sweep paradigm we move a horizontal sweep line ! from top to bottom over the plane. The paradigm involves maintaining the intersection of the Voronoi diagram with the sweep line. Unfortunately this is not so easy, because the part of Vor(P) above ! depends not only on the sites that lie above ! but also on sites below !. Stated differently, when the sweep line reaches the topmost vertex of the Voronoi cell V(pi) it has not yet encountered the corresponding site pi. Hence, we do not have all the information needed to compute the vertex. We are forced to apply the plane sweep paradigm in a slightly different fashion: instead of maintaining the intersection of the Voronoi diagram with the sweep line, we maintain information about the part of the Voronoi diagram of the sites above ! that cannot be changed by sites below !.
!
!
of parabolic arcs the beach line. Another way to visualize the beach line is the following. Every site pi above the sweep line defines a complete parabola !i. The beach line is the function that—for each x-coordinate—passes through the lowest point of all parabolas.
Observation 7.5 The beach line is x-monotone, that is, every vertical line intersects it in exactly one point.
It is easy to see that one parabola can contribute more than once to the beach line. We’ll worry later about how many pieces there can be. Notice that the breakpoints between the different parabolic arcs forming the beach line lie on edges of the Voronoi diagram. This is not a coincidence: the breakpoints exactly trace out the Voronoi diagram while the sweep line moves from top to bottom. These properties of the beach line can be proved using elementary geometric arguments.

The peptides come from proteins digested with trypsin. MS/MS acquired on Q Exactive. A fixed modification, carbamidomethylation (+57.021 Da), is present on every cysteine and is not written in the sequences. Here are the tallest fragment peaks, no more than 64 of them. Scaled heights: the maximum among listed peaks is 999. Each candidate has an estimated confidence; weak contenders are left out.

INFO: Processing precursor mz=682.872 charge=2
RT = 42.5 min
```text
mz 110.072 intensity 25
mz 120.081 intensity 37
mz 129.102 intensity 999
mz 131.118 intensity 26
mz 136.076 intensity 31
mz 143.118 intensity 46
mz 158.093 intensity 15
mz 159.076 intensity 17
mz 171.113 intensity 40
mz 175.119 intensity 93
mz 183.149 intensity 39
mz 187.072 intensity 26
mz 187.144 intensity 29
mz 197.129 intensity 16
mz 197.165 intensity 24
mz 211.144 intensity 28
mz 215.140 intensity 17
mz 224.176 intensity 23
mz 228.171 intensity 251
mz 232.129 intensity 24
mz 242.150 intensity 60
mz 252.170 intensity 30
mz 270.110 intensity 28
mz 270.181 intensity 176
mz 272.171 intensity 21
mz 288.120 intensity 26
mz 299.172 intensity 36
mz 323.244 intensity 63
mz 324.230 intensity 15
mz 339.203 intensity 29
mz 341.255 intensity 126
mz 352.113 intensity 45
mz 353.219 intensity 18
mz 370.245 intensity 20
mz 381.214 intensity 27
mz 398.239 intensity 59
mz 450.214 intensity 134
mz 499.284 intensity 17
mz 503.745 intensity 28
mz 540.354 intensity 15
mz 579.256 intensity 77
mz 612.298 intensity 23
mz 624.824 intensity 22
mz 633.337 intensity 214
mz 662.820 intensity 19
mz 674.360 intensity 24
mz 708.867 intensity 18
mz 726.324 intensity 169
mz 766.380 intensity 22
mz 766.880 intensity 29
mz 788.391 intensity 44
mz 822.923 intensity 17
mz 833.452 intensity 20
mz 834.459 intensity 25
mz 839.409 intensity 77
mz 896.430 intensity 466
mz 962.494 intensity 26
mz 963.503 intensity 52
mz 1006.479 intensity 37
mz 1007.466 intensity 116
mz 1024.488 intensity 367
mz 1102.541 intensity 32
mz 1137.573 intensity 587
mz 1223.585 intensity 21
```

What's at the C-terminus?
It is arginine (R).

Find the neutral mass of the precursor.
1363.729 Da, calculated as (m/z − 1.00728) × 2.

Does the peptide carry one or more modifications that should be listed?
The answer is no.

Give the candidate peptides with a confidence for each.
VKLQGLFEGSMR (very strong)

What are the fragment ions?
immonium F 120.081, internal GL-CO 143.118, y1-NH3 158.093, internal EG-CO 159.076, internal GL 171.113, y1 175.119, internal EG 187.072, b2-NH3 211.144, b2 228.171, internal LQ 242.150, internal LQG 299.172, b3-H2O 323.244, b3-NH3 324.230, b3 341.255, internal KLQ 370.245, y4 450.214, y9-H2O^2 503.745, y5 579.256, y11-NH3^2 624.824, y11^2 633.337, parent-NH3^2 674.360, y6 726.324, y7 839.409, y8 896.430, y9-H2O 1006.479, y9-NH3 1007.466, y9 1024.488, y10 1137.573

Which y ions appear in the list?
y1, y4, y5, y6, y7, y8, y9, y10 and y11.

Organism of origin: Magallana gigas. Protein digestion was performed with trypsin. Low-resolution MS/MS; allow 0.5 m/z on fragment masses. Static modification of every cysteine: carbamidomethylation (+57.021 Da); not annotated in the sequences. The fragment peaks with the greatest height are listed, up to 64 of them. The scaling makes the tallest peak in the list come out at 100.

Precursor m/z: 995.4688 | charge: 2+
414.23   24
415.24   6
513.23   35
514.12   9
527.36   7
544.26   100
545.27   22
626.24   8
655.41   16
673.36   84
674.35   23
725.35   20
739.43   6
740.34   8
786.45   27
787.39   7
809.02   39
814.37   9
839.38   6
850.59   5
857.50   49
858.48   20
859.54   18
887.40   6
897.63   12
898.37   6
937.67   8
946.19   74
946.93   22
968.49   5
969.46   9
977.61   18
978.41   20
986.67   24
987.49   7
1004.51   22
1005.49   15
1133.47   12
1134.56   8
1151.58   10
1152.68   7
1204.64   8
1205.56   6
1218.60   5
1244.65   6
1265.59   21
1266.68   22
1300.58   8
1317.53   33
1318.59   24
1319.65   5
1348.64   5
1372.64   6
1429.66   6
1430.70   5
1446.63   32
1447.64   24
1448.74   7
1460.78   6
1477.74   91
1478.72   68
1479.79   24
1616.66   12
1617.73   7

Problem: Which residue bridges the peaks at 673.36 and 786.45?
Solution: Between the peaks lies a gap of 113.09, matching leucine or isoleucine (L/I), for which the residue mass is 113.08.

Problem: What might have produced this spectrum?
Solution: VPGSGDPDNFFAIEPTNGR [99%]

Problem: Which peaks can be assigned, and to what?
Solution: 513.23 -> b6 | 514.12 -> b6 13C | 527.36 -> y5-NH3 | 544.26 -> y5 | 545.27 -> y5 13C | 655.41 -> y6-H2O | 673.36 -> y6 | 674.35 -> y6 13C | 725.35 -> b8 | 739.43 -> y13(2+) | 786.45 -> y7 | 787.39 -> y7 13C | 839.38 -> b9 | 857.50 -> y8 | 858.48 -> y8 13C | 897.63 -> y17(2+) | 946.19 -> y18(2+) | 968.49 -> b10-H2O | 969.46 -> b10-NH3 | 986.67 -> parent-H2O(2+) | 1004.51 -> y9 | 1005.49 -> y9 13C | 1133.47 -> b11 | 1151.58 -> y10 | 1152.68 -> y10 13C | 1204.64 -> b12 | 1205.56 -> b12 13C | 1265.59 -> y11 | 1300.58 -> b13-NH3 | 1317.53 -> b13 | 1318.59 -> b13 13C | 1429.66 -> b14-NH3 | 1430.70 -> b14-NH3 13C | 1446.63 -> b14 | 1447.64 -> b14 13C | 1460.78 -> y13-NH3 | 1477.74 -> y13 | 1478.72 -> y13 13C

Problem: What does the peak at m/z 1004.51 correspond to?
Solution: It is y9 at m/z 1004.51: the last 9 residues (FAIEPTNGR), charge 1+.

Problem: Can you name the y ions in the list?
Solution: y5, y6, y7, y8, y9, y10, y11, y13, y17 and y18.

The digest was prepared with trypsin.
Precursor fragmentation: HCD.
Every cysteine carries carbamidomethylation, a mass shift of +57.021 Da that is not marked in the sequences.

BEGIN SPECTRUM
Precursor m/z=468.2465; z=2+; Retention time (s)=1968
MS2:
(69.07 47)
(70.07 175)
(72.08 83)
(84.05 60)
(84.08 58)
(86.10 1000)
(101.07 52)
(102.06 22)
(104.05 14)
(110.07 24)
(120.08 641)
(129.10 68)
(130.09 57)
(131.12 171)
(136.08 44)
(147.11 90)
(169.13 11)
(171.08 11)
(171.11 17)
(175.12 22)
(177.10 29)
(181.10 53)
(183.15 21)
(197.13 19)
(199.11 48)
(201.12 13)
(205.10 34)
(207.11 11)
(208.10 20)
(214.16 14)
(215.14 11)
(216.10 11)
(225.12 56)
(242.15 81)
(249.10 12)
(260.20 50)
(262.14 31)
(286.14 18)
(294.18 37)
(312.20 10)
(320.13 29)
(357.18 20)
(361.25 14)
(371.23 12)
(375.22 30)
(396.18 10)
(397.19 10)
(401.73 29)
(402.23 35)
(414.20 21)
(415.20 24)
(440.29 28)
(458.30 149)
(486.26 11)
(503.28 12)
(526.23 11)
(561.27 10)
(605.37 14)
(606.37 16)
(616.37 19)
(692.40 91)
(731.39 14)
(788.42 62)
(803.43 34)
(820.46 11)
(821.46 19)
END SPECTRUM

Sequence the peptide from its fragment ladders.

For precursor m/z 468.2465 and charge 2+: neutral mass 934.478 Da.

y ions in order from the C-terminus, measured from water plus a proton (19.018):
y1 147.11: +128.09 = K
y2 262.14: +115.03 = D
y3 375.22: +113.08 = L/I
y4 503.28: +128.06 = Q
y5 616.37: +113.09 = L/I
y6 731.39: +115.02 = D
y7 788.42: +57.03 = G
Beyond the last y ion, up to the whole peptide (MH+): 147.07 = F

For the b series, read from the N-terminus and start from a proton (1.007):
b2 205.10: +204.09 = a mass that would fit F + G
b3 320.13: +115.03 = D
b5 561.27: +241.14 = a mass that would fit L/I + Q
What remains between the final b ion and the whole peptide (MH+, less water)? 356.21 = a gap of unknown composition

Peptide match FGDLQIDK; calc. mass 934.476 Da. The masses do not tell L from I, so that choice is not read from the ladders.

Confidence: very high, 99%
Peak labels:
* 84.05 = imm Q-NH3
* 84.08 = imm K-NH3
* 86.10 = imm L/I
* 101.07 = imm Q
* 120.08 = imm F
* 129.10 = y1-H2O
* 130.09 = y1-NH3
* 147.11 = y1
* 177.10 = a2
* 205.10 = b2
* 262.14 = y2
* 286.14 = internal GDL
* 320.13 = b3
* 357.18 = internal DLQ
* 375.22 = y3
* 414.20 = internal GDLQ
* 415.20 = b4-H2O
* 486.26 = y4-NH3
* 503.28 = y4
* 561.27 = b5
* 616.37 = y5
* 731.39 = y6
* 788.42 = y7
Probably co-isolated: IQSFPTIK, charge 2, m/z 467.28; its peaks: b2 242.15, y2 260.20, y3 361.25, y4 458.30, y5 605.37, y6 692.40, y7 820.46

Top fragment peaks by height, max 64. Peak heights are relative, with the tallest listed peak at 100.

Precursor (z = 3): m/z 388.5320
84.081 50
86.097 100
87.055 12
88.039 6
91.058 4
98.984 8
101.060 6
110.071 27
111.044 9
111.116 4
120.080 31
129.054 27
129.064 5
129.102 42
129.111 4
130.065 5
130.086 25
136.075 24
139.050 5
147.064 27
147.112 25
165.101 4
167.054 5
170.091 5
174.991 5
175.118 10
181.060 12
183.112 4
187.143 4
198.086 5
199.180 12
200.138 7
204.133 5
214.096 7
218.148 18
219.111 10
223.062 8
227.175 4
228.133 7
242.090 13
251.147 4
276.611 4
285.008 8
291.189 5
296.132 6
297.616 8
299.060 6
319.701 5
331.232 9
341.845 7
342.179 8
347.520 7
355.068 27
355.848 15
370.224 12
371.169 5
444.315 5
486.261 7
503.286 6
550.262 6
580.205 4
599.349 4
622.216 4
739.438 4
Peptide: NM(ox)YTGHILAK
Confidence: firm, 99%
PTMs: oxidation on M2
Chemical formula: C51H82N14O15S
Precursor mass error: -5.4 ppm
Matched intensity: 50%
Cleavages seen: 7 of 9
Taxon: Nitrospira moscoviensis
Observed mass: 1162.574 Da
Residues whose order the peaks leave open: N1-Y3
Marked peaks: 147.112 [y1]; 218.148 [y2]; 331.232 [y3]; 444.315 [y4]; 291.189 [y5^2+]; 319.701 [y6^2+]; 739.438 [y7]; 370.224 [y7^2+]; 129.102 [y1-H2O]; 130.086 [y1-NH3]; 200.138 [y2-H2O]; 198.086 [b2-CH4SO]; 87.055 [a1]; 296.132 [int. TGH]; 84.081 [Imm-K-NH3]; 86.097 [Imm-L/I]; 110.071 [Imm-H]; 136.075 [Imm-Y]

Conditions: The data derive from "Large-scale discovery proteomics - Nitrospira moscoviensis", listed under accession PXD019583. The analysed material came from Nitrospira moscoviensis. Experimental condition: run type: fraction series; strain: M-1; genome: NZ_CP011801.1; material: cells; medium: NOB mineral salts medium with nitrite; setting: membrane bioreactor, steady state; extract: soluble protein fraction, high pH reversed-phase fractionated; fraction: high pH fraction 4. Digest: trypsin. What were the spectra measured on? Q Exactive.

So, instead of maintaining the intersection of Vor(P) with ! we maintain the beach line as we move our sweep line !. We do not maintain the beach line explicitly, since it changes continuously as ! moves. For the moment let’s ignore the issue of how to represent the beach line until we understand where and how its combinatorial structure changes. This happens when a new parabolic arc appears on it, and when a parabolic arc shrinks to a point and disappears.
First we consider the events where a new arc appears on the beach line. One occasion where this happens is when the sweep line ! reaches a new site. The parabola defined by this site is at first a degenerate parabola with zero width: a vertical line segment connecting the new site to the beach line. As the sweep line continues to move downward the new parabola gets wider and wider. The part of the new parabola below the old beach line is now a part of the new beach152
The locus of points that are closer to some site pi ∈ l+ than to l is
bounded by a parabola. Hence, the locus of points that are closer to
any site above l than to l itself is bounded by parabolic arcs. We call
this sequence of parabolic arcs the beach line.
31
Chapter 7 VORONOI DIAGRAMS
sweep paradigm we move a horizontal sweep line ! from top to bottom over the plane. The paradigm involves maintaining the intersection of the Voronoi diagram with the sweep line. Unfortunately this is not so easy, because the part of Vor(P) above ! depends not only on the sites that lie above ! but also on sites below !. Stated differently, when the sweep line reaches the topmost vertex of the Voronoi cell V(pi) it has not yet encountered the corresponding site pi. Hence, we do not have all the information needed to compute the vertex. We are forced to apply the plane sweep paradigm in a slightly different fashion: instead of maintaining the intersection of the Voronoi diagram with the sweep line, we maintain information about the part of the Voronoi diagram of the sites above ! that cannot be changed by sites below !.